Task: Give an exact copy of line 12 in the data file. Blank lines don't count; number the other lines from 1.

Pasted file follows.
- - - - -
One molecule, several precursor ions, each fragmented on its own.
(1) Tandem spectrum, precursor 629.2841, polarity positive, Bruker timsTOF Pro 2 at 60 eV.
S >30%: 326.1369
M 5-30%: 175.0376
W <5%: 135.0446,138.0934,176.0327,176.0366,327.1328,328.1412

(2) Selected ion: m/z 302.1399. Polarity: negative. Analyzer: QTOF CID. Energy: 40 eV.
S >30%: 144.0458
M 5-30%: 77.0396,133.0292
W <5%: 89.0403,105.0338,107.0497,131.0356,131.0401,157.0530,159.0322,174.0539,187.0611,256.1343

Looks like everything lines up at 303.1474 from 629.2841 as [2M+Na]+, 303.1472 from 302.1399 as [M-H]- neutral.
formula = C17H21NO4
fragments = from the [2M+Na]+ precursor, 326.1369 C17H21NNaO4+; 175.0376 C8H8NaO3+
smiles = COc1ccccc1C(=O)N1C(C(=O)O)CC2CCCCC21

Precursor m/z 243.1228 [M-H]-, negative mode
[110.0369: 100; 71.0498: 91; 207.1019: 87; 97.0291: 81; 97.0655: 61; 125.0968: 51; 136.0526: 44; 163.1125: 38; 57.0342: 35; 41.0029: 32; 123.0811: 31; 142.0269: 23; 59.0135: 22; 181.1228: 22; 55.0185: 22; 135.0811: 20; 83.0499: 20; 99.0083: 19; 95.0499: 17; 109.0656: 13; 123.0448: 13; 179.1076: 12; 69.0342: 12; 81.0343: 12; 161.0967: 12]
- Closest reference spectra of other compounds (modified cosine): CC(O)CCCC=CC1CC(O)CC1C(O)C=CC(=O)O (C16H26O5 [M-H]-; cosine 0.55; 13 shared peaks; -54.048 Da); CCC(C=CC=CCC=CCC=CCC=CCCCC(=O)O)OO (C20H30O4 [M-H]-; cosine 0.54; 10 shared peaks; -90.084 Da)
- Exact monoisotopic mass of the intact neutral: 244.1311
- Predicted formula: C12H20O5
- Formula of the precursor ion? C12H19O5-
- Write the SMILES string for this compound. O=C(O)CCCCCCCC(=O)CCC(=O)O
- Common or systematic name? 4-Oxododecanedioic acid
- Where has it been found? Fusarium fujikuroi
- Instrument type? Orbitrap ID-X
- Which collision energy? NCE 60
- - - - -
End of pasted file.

fragments = from the [2M+Na]+ precursor, 326.1369 C17H21NNaO4+; 175.0376 C8H8NaO3+